The transistor 405A, in conjunction with the resistor 410A, generates a first reference voltage (VREF1) from a first base-emitter voltage (VBE1) of the transistor 405A. The first reference voltage has a negative temperature coefficient indicating that the first reference voltage decreases with an increase in the temperature. The transistor 405B, in conjunction with the resistor 410B and the resistor 410C, generates a second reference voltage (VREF2) from a second base-emitter voltage (VBE2) of the transistor 405B. The second reference voltage has a positive temperature coefficient indicating that the second reference voltage increases when the temperature decreases. The second reference voltage can be generated based on a difference in base-emitter voltages (VBE) of the transistor 405A and the transistor 405B. The second reference voltage can be scaled by a ratio of resistances of the resistor 410A and the resistor 410B or a ratio of resistances of the resistor 410C and the resistor 410B, to obtain the positive temperature coefficient. The first reference voltage is applied to the positive input terminal of the feedback amplifier 415 and the second reference voltage is applied to the negative input terminal of the feedback amplifier 415. The feedback amplifier 415 amplifies a difference between the first reference voltage and the second reference voltage to provide the predefined reference voltage. The predefined reference voltage is a voltage that does not vary with the temperature since a zero temperature coefficient is generated by adding the negative temperature coefficient and the positive temperature coefficient to the first reference voltage and the second reference voltage, respectively.

FIG. 5 is an exemplary representation illustrating hysteresis effect on the temperature of a heating element, for example the heating element 105A. X axis represents variation in time and Y axis represents variation in the temperature of the heating element 105A. A waveform 505 corresponds to the variation in the temperature of the heating element 105A with respect to the variation in the time due to hysteresis implemented in the comparator, for example the comparator 130. The hysteresis prevents rapid switching of the heating element 105A. The waveform 505 indicates that the hysteresis prevents the temperature of the heating element 105A from invariably increasing and keeps the temperature within a range as illustrated by Thyst.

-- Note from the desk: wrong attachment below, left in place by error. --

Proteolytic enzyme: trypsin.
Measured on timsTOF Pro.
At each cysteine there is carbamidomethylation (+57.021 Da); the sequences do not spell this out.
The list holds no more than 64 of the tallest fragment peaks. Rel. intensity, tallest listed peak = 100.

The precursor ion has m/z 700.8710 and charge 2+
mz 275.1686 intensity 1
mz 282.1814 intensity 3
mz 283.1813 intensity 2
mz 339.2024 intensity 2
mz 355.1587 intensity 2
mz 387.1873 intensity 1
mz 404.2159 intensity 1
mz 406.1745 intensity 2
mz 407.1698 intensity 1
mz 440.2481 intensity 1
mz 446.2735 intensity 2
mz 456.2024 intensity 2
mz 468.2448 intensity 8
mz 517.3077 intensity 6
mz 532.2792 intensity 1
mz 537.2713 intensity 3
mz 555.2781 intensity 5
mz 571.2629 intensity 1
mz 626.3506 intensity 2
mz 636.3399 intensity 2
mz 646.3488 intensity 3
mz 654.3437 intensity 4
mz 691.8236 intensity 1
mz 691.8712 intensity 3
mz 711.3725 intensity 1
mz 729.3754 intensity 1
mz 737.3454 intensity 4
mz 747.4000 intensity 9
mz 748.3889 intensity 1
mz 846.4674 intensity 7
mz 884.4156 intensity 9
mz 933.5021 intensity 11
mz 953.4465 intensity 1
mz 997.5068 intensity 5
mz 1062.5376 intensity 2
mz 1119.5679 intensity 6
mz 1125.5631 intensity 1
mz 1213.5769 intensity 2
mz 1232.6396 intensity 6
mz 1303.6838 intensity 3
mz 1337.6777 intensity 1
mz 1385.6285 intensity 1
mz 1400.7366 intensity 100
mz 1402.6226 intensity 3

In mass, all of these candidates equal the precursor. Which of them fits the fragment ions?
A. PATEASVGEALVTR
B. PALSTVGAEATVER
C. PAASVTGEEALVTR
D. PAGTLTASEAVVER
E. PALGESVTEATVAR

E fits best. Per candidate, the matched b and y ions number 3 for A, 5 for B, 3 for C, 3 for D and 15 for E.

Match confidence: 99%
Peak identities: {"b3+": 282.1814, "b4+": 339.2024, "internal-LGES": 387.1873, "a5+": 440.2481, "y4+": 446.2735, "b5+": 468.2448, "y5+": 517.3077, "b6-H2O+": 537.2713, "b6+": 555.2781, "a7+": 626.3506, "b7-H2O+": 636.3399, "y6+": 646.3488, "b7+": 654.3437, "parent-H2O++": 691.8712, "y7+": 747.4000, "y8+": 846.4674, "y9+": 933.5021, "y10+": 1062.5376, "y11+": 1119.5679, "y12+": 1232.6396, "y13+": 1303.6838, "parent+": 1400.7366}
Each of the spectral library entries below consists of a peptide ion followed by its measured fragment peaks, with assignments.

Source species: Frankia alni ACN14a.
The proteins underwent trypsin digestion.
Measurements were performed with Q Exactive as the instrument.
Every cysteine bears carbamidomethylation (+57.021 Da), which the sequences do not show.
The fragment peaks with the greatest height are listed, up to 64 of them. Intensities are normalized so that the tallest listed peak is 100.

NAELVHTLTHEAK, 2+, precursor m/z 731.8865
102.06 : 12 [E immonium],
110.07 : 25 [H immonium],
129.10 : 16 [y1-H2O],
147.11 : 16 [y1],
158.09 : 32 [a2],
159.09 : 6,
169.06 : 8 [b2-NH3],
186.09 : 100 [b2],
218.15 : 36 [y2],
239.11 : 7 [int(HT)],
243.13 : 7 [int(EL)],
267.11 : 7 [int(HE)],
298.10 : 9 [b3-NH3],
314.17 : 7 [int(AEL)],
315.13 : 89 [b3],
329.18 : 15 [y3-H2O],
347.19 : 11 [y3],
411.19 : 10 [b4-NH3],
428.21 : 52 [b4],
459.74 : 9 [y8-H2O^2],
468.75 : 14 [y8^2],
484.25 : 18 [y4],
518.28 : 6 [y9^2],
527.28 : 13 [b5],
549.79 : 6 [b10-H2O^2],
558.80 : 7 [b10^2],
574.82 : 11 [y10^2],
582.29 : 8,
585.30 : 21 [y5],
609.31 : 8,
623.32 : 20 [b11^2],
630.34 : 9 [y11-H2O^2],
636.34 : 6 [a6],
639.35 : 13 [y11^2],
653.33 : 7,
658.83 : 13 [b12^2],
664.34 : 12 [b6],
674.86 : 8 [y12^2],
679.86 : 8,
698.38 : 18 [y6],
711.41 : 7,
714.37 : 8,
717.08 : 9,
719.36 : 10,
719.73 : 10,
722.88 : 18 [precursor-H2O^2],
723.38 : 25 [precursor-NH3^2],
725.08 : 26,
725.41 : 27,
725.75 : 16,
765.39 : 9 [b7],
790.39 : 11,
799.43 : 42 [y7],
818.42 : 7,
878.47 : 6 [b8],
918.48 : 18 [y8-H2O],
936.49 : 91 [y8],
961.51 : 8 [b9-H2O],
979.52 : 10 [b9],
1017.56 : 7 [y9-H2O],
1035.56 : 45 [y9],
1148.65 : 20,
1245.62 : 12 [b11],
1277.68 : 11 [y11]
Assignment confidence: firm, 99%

FIG. 6 is a flow diagram illustrating a method for controlling temperature of a semiconductor chip. The method enables testing of the semiconductor chip at the desired temperature.

At step 605, the semiconductor chip is heated using at least one heating element, for example a heating element 105A, built into the semiconductor chip. In some embodiments, another heating element, for example a heating element 105B, can also be used in conjunction with the heating element 105A to heat the semiconductor chip. The semiconductor chip is thereby heated internally to increase the temperature of the semiconductor chip.

At step 610, a voltage corresponding to the temperature of the semiconductor chip is generated. A temperature sensor, for example the temperature sensor 115, can be used to measure the temperature of the semiconductor chip and to generate the voltage corresponding to the temperature.

At step 615, the voltage corresponding to the temperature is compared with a reference voltage. A reference generator, for example the reference generator 120, can be used to provide the reference voltage based on a digital input. A control circuit, for example the control circuit 125, can be used to compare the voltage with the reference voltage.

In some embodiments, comparison of the voltage causes activation of the at least one heating element when the temperature becomes less than a first threshold or inactivation of the at least one heating element when the temperature exceeds a second threshold. Such an effect is due to hysteresis which prevents rapid switching of the at least one heating element between an active mode and an inactive mode.